Paramythia (pa-ra-mee’-thi-a): An expression of consolation and encouragement.
“Now, now honey, it’s not like it’s the end of the world.” I said, trying to console my wife Roxie. Then I realized it was probably the end of the world. Smoke filled the air. Sirens were blaring. My neighbors were eating their dog Sarah right there on front lawn. It was disgusting and fascinating at the same time. Mel was holding Sarah, their little dog, like corn on the cob, spinning and chomping like he was at a summer picnic. Mel’s wife Gloria was chewing on Sarah’s tail. Mel had always treated her like a second-class citizen—even eating their dog together, Gloria got the short end of the stick. She didn’t mind though, she had already chewed off half Sarah’s tail, and was still going strong, with bloody fur on her chin and no sign of slowing down. I couldn’t stop looking out the window at the carnage—little Ricky Ranker standing in the street, licking his headless hamster like it was an ice cream cone. Then, there was Grandma Tuttle with what looked like a finger in a hot dog bun. She was squirting mustard on it and looking at it like it was some kind of religious icon.
I was on the verge of vomiting when there was a knock on the door that quickly turned into pounding. Without opening the door, I asked who was there. “Police, open up!” The voice sounded like it was talking with it’s mouth full. Normally, I would’ve thought it was a donut, but given that it was the end of the world, it was probably a piece of the guy across the street who I could see through the window, holding his arm and screaming. So I looked through the front door’s peephole and saw my friend Bill, a police officer. He had blood down the front of his shirt and was holding my bank teller’s severed head by her hair, swinging it back and forth by his side like it was a bleeding bowling ball.
“Bill! I think you want to eat me and Roxie—you’ve always looked at her like she made you hungry, but I thought is was sexual. But now, I see it isn’t. You want to make her into some kind of human rainbow roll, smear on some wasabi, and eat her along with shots of sake. What the hell happened to you?” He yelled through the door: “I don’t know Goddamnit. I went to bed, got up and put on my uniform, and ate the bank teller, and now I want to eat you and Roxie, especially Roxie. My mouth’s watering and my stomach’s growling like a mad dog. Open the damn door, or I’ll shoot my way in.” He was lying—he had an axe and started chopping his way through the door. I wondered why he hadn’t just broken the picture window and climbed through. I didn’t have time to ask. I could see the axe’s blade tearing through the door. I ran into the kitchen where Roxie was, but she wasn’t there. I didn’t blame her for taking off on me. It might save her life. Just then, Officer Bill broke through the front door. I ran as fast as I could out the back door. I looked over my shoulder as I ran and caught a glimpse of Bill and Roxie—evidently she had been hiding in the bathroom and he had found her. I felt sick. I got down on my knees and yelled “make it stop!”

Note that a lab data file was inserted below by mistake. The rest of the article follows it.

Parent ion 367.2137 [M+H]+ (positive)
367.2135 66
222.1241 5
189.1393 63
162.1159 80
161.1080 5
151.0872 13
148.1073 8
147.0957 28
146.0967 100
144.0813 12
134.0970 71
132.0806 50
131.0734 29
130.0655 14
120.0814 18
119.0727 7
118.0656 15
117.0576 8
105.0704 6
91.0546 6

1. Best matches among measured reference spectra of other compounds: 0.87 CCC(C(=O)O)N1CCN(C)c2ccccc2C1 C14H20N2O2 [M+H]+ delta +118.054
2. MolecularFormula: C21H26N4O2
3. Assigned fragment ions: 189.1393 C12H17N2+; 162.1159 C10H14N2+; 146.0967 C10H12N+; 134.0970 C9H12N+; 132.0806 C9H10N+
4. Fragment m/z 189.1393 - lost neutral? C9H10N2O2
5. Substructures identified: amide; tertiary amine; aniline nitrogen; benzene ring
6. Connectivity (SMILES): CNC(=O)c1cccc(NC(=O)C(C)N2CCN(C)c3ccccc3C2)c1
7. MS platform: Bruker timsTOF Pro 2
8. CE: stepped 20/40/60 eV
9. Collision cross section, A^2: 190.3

And it stopped. I had awakened from yet another one of my mega-nightmares. They were vivid and inevitably apocalyptic. I have been seeing a psychologist to find a way to put an end to what I call ‘My night horrors.” She seems to think the nightmares are triggered by my vegetarianism and abhorrence of meat. Anyway, waking up, I felt like Dorothy arriving back in Kansas. Aside from our neighbor’s worthless dog Sarah’s barking at whatever the hell she barks at, things were quiet and serene. I went to the kitchen to get a glass of water. It was late, but somebody knocked softly on the front door. Trixie came downstairs fully dressed. I noticed she was carrying a suitcase. She opened the door. It was my friend Bill the policeman. “Shhh” she said and went out the door, and quietly closed it behind them.
“This is the end of the world,” I sobbed as I thought of all the ways I could kill, and possibly, eat Trixie and Bill..
Definition courtesy of “Silva Rhetoricae” (rhetoric.byu.edu).
Buy a print edition of The Daily Trope! The print edition is entitled The Book of Tropes and is available on Amazon for $9.99. A Kindle edition is available for $5.99.